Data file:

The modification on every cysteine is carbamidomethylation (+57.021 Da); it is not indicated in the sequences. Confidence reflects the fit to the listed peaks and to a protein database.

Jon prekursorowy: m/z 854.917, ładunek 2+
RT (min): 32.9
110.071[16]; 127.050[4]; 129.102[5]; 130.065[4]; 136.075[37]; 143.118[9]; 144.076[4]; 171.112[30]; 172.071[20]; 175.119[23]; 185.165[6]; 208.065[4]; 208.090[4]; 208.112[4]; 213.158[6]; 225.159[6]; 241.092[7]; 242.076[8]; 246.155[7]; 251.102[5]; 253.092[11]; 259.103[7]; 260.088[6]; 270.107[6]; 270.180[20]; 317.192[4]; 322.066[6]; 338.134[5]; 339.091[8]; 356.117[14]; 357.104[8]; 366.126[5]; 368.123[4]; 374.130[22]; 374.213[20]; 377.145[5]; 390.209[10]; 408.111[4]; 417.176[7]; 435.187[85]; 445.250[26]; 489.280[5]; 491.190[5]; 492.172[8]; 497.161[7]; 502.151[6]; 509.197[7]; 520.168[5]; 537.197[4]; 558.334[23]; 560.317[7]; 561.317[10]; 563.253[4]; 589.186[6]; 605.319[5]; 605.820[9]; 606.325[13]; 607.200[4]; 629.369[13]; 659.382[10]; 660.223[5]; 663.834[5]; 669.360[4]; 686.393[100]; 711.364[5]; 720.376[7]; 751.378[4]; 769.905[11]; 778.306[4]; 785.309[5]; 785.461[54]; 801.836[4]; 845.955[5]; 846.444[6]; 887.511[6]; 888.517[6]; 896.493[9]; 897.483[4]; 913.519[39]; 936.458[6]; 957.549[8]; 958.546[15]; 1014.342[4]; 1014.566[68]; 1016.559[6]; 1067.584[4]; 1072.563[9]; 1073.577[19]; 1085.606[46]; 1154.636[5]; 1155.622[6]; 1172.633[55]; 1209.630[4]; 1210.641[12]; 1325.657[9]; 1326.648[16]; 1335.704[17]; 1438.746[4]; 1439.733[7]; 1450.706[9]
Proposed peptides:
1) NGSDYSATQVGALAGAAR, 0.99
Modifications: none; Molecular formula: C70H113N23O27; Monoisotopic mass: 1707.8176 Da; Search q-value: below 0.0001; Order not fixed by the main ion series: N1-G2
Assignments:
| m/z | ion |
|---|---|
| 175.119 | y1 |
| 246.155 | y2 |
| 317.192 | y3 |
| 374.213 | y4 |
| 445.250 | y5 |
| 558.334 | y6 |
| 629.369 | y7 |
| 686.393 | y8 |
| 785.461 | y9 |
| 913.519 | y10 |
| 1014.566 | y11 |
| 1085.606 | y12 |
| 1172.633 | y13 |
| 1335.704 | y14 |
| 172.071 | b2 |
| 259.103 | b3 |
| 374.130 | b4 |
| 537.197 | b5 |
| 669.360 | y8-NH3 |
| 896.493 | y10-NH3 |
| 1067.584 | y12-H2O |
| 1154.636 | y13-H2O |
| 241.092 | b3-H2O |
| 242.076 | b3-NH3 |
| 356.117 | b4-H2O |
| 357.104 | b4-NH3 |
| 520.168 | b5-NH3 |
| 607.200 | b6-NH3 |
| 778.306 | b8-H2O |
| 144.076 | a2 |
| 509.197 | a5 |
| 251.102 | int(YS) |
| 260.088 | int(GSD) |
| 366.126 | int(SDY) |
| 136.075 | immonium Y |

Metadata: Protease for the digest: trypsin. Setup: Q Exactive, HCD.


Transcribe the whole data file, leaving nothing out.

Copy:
The modification on every cysteine is carbamidomethylation (+57.021 Da); it is not indicated in the sequences. Confidence reflects the fit to the listed peaks and to a protein database.

Jon prekursorowy: m/z 854.917, ładunek 2+
RT (min): 32.9
110.071[16]; 127.050[4]; 129.102[5]; 130.065[4]; 136.075[37]; 143.118[9]; 144.076[4]; 171.112[30]; 172.071[20]; 175.119[23]; 185.165[6]; 208.065[4]; 208.090[4]; 208.112[4]; 213.158[6]; 225.159[6]; 241.092[7]; 242.076[8]; 246.155[7]; 251.102[5]; 253.092[11]; 259.103[7]; 260.088[6]; 270.107[6]; 270.180[20]; 317.192[4]; 322.066[6]; 338.134[5]; 339.091[8]; 356.117[14]; 357.104[8]; 366.126[5]; 368.123[4]; 374.130[22]; 374.213[20]; 377.145[5]; 390.209[10]; 408.111[4]; 417.176[7]; 435.187[85]; 445.250[26]; 489.280[5]; 491.190[5]; 492.172[8]; 497.161[7]; 502.151[6]; 509.197[7]; 520.168[5]; 537.197[4]; 558.334[23]; 560.317[7]; 561.317[10]; 563.253[4]; 589.186[6]; 605.319[5]; 605.820[9]; 606.325[13]; 607.200[4]; 629.369[13]; 659.382[10]; 660.223[5]; 663.834[5]; 669.360[4]; 686.393[100]; 711.364[5]; 720.376[7]; 751.378[4]; 769.905[11]; 778.306[4]; 785.309[5]; 785.461[54]; 801.836[4]; 845.955[5]; 846.444[6]; 887.511[6]; 888.517[6]; 896.493[9]; 897.483[4]; 913.519[39]; 936.458[6]; 957.549[8]; 958.546[15]; 1014.342[4]; 1014.566[68]; 1016.559[6]; 1067.584[4]; 1072.563[9]; 1073.577[19]; 1085.606[46]; 1154.636[5]; 1155.622[6]; 1172.633[55]; 1209.630[4]; 1210.641[12]; 1325.657[9]; 1326.648[16]; 1335.704[17]; 1438.746[4]; 1439.733[7]; 1450.706[9]
Proposed peptides:
1) NGSDYSATQVGALAGAAR, 0.99
Modifications: none; Molecular formula: C70H113N23O27; Monoisotopic mass: 1707.8176 Da; Search q-value: below 0.0001; Order not fixed by the main ion series: N1-G2
Assignments:
| m/z | ion |
|---|---|
| 175.119 | y1 |
| 246.155 | y2 |
| 317.192 | y3 |
| 374.213 | y4 |
| 445.250 | y5 |
| 558.334 | y6 |
| 629.369 | y7 |
| 686.393 | y8 |
| 785.461 | y9 |
| 913.519 | y10 |
| 1014.566 | y11 |
| 1085.606 | y12 |
| 1172.633 | y13 |
| 1335.704 | y14 |
| 172.071 | b2 |
| 259.103 | b3 |
| 374.130 | b4 |
| 537.197 | b5 |
| 669.360 | y8-NH3 |
| 896.493 | y10-NH3 |
| 1067.584 | y12-H2O |
| 1154.636 | y13-H2O |
| 241.092 | b3-H2O |
| 242.076 | b3-NH3 |
| 356.117 | b4-H2O |
| 357.104 | b4-NH3 |
| 520.168 | b5-NH3 |
| 607.200 | b6-NH3 |
| 778.306 | b8-H2O |
| 144.076 | a2 |
| 509.197 | a5 |
| 251.102 | int(YS) |
| 260.088 | int(GSD) |
| 366.126 | int(SDY) |
| 136.075 | immonium Y |

Metadata: Protease for the digest: trypsin. Setup: Q Exactive, HCD.